Shakespeare’s Macbeth explores the notion of villains through its key characters and throughout the play the audience is left wondering who is actually the ‘real’ villain. Lady Macbeth seems to portray certain characteristics of a villain and appears to have evil intentions and Macbeth is also perceived as a villain due to his violent rampage. Nevertheless, both Macbeth and his wife have a conscience and they realize what they’ve done wrong.
With this considered, it is ultimately the witches who are the true villains as they continue to encourage Macbeth on his murderous journey and they are soulless as they have a sense of what is right and wrong, however they find pleasure in disrupting the natural order. During the exposition act, Lady Macbeth immediately displays certain characteristics similar to a villain, and she appears to have evil intentions.
Since she fears that Macbeth is too full of “th’ milk of human kindness” to take the steps necessary to make himself king, her attitude becomes very strong and forceful and she states “unsex me here, and fill me, from the crown to the toe, top-full of direst cruelty! Make thick my blood” which presents her evil intentions as she desperately wants the crown for her husband, and does so in a dark way to emphasize the supernatural world as she would put aside her natural femininity so that she can do the bloody deeds in order to seize the crown.
It also seems to be Lady Macbeth that is the “spur to prick the sides of [Macbeth’s] intent”, as she is adding to his “vaulting ambition”. Moreover, she belittles her husband, as she believes he needs to be “more the man”, and portrays herself as a woman who is capable of doing something unthinkable. At the beginning of the play, Macbeth is introduced as a “brave” and “worthy gentleman”, as he fought bravely and was loyal to his king. However, the witch’s prophecies affect his ultimate desire to become “king hereafter”, and he begins to display certain characteristics associated with a tragic hero, thus being a fatal flaw.
In Macbeth’s situation, his fatal flaw is his “vaulting ambition” for power. This is the point in the play when he is viewed as a villainous character, as he sets out on his violent rampage and commits murder, therefore putting the entire kingdom in danger. Furthermore, Macbeth has the opportunity to decline his wife’s temptations, however his hunger for power takes its toll on him and he continues on his murderous journey. As the play progresses, the audience is able to see Macbeth’s and Lady Macbeth’s decline. Another thing that they also notice is that Macbeth and his wife have a conscience; more specifically a guilty conscience.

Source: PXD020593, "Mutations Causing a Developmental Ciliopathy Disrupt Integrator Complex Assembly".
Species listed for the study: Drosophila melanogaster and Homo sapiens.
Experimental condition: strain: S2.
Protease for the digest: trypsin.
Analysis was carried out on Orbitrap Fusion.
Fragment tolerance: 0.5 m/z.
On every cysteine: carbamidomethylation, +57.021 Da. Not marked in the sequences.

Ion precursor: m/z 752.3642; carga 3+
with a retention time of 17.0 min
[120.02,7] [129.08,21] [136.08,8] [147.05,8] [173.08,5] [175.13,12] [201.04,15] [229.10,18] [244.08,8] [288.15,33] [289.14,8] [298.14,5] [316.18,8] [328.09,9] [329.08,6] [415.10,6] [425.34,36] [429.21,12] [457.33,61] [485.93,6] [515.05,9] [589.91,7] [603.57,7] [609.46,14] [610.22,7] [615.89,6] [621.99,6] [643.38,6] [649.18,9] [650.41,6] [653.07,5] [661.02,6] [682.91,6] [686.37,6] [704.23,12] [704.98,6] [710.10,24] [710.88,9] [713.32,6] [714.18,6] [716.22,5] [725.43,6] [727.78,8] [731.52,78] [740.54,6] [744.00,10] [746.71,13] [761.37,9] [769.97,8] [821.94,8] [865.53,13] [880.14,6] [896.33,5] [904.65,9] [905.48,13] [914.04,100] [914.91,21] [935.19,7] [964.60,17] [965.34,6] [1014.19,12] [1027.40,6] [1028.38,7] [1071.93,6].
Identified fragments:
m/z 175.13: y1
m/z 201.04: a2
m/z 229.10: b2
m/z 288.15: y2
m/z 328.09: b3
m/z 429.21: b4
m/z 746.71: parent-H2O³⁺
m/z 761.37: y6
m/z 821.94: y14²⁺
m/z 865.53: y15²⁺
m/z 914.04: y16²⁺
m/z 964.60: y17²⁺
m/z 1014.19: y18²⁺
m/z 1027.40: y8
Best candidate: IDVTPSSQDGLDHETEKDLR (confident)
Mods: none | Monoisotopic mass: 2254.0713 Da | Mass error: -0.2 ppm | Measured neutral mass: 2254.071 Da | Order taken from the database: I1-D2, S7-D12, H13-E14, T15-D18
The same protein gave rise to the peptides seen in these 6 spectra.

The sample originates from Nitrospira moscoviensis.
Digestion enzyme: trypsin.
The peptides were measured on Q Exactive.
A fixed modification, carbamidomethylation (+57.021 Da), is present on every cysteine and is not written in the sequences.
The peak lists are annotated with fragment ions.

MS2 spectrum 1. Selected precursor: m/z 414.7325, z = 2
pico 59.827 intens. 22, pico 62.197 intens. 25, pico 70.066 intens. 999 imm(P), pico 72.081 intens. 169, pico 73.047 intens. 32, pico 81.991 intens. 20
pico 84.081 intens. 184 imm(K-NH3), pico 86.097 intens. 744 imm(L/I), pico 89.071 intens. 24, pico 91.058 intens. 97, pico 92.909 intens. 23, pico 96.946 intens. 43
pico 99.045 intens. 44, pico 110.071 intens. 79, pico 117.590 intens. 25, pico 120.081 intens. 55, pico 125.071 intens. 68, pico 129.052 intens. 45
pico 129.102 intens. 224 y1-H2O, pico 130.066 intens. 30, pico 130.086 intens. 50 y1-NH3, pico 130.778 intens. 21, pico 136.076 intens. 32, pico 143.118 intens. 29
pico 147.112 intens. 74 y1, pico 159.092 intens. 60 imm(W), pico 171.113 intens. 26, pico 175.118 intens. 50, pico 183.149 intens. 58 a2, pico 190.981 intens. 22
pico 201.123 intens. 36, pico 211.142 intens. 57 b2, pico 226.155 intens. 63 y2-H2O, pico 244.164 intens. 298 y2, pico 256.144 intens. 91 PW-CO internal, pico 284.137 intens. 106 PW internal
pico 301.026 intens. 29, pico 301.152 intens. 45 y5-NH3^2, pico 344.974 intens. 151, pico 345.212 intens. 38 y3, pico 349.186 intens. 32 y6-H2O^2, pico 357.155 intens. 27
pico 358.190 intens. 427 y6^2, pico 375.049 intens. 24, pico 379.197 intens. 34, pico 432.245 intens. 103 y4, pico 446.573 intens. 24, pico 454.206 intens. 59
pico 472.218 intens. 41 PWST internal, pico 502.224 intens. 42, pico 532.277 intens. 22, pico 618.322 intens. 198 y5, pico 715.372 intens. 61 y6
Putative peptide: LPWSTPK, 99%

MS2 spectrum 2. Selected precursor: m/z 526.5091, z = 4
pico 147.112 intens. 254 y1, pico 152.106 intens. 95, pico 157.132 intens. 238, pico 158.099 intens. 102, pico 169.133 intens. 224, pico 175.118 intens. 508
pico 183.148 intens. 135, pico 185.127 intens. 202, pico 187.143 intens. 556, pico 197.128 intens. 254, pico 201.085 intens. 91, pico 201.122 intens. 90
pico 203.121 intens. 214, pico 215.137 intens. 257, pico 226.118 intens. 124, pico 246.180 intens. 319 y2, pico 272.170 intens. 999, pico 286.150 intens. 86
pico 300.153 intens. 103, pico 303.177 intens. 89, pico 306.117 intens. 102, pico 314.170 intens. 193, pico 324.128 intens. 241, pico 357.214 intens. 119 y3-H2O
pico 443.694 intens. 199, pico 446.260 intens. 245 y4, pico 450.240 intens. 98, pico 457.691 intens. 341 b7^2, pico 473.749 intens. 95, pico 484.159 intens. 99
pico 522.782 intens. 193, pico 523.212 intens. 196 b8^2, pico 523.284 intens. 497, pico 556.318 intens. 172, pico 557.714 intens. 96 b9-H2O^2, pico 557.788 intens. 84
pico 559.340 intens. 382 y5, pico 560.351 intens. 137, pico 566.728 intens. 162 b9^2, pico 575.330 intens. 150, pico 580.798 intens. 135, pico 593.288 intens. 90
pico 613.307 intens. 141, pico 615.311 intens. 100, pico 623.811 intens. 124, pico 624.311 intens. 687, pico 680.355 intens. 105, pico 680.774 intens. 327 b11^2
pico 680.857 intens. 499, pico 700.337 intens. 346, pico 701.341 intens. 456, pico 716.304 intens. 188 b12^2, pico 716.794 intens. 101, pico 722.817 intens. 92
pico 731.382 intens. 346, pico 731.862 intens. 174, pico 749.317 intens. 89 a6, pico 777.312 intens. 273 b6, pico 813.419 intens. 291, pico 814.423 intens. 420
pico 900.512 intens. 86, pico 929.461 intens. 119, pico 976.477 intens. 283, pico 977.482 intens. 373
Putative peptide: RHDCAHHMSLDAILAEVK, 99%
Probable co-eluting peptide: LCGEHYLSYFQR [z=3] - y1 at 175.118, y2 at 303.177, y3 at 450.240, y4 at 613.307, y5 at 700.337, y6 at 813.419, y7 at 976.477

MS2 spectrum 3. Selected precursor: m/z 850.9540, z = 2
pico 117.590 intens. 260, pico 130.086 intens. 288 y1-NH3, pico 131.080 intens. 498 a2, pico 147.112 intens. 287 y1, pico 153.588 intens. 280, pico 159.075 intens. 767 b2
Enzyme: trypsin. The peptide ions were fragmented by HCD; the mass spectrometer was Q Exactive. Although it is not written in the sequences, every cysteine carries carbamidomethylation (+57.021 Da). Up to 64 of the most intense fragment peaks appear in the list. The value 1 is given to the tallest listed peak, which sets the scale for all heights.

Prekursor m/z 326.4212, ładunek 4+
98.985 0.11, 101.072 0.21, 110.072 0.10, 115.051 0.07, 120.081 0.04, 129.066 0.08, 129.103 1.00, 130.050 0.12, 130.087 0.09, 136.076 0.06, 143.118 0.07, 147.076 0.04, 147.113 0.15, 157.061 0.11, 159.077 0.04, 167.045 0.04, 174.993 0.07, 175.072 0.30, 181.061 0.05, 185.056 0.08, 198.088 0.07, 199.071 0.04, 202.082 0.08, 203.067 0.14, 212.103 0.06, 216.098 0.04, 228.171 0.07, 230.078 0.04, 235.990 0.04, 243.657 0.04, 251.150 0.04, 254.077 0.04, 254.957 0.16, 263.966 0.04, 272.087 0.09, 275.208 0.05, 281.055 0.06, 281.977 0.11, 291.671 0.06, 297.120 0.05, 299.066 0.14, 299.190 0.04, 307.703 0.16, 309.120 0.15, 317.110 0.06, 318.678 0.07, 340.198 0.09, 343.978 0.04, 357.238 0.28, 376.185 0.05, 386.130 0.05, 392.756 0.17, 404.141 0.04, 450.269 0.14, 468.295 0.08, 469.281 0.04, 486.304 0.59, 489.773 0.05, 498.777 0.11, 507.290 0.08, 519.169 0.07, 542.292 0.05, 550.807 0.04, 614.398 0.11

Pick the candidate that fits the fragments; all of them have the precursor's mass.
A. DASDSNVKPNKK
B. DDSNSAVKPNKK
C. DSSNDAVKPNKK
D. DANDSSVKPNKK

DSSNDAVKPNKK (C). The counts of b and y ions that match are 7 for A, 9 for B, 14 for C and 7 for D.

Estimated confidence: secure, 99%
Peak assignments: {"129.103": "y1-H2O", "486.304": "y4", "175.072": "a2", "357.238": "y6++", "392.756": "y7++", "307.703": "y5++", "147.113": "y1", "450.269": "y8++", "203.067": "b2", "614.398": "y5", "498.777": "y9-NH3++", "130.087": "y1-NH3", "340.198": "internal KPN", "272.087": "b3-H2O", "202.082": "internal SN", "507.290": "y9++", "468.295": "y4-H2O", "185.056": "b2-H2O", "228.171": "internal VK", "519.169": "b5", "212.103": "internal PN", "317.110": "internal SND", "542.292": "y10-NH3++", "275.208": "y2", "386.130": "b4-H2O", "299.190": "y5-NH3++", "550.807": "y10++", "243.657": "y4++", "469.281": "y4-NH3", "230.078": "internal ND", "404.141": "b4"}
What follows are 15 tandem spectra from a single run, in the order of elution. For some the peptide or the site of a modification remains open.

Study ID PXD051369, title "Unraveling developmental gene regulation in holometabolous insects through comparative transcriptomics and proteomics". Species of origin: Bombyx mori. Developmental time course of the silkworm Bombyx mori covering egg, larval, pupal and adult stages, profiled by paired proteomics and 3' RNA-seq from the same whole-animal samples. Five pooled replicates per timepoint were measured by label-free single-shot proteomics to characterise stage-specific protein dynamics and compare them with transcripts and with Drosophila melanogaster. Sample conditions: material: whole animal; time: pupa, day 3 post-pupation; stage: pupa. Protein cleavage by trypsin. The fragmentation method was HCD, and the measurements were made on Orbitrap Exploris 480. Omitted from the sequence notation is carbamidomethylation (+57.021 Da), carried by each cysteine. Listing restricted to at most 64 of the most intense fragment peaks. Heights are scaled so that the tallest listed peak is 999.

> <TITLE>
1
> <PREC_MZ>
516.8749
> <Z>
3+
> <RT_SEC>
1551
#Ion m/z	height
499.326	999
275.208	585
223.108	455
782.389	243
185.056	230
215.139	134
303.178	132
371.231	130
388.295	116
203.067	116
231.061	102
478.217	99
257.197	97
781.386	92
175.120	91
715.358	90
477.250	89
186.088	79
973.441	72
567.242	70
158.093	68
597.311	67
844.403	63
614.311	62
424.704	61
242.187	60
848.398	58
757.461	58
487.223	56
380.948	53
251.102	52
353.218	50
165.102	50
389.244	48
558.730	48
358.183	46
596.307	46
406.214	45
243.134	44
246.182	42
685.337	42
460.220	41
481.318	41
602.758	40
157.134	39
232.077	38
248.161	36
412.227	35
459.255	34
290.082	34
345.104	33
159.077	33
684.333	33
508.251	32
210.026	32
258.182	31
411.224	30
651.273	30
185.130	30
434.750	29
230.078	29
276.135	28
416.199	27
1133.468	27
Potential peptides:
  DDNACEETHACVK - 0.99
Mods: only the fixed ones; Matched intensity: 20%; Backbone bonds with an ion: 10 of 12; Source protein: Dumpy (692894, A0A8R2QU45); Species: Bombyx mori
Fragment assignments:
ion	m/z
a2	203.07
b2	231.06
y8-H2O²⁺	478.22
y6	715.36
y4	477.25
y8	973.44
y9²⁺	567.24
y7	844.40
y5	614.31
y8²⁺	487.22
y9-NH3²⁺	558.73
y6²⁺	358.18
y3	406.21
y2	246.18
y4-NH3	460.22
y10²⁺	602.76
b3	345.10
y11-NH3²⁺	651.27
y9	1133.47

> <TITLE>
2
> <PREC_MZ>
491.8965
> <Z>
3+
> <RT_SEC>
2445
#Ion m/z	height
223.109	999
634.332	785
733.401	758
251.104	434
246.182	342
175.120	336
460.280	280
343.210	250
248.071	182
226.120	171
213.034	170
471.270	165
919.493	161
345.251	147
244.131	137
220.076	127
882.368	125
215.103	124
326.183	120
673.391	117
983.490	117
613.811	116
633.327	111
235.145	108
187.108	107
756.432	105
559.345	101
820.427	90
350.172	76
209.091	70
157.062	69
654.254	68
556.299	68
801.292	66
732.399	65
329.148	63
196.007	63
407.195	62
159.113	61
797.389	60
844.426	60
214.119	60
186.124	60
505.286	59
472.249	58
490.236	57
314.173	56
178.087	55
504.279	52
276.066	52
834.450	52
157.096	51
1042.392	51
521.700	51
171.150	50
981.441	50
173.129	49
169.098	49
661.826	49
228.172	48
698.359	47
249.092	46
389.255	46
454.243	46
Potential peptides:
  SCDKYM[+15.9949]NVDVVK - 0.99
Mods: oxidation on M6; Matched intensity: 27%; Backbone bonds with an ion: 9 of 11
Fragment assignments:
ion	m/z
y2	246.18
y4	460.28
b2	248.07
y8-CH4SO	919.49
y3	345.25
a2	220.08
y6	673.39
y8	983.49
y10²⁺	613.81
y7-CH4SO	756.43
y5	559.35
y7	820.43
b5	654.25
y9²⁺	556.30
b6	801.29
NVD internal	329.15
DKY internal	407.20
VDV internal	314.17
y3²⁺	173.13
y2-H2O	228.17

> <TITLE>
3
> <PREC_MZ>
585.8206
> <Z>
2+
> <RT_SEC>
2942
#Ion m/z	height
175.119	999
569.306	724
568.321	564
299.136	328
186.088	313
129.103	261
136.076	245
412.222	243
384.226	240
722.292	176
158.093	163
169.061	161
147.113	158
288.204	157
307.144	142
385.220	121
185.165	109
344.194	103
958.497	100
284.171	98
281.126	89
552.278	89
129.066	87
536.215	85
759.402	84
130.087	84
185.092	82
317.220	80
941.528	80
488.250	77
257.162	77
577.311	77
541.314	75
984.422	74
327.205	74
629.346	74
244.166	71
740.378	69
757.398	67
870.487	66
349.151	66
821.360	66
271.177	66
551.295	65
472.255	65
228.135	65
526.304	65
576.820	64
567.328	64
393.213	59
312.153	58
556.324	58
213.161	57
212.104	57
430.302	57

They actually realize what they’ve done wrong, and a terrible amount of guilt washes over them. Lady Macbeth’s guilty conscience was evident when she began getting flooded with nightmares and she would sleep walk as well as always talk about the stained blood on her hands, and how she is trying to wash it off. This idea of blood refers to guilt. “Out, damned spot! ” shows that she is struggling to remove the guilt from her hind. She also emphasizes that it’s impossible to remove the blood as she states “all the perfumes of Arabia will not sweeten this little hand”.
Towards the end of the play, Macbeth realizes the evil he has committed and he is portrayed as a victim to his own ambitious and greedy actions. Due to this realization, Macbeth is viewed as a tragic hero, and at the end of the play the audience notice his emptiness – “I have lived long enough: my way of life is fallen into the sear, the yellow leaf, and that which should accompany old age as honour, love, obedience, troops of friends.. ”. Seeing as Lady Macbeth or Macbeth weren’t the ‘real’ villains of the play, it makes way to present that the witches were the real villains.
The witches were the ones who ultimately manipulated and tricked Macbeth to kill King Duncan, Banquo, the Guards and many other people. Everything the witches do eventually lead to Macbeth’s downfall and therefore they are responsible for his demise. They continue to encourage Macbeth on his murderous journey and are displayed as soulless characters, as they have a sense of what is right and wrong, however they choose to find pleasure in disrupting the natural order as they believe that “fair is foul and foul is fair”. Therefore, Lady Macbeth isn’t the real villain of the play.
Although she has evil intentions and holds villainous characteristics, she has a conscience and becomes extremely guilty of her actions. The audience is left wondering who the ‘real’ villain is, and some may think it’s Macbeth, however Macbeth is a tragic hero as he realizes the crime he has committed, yet he still fights until his very last moment. The witches are certainly the real villains of this play as play upon the motives of Macbeth, therefore being responsible for his downfall, and they enjoy disrupting the natural order. With this said, it is quite evident that Lady Macbeth is not the real villain of the play.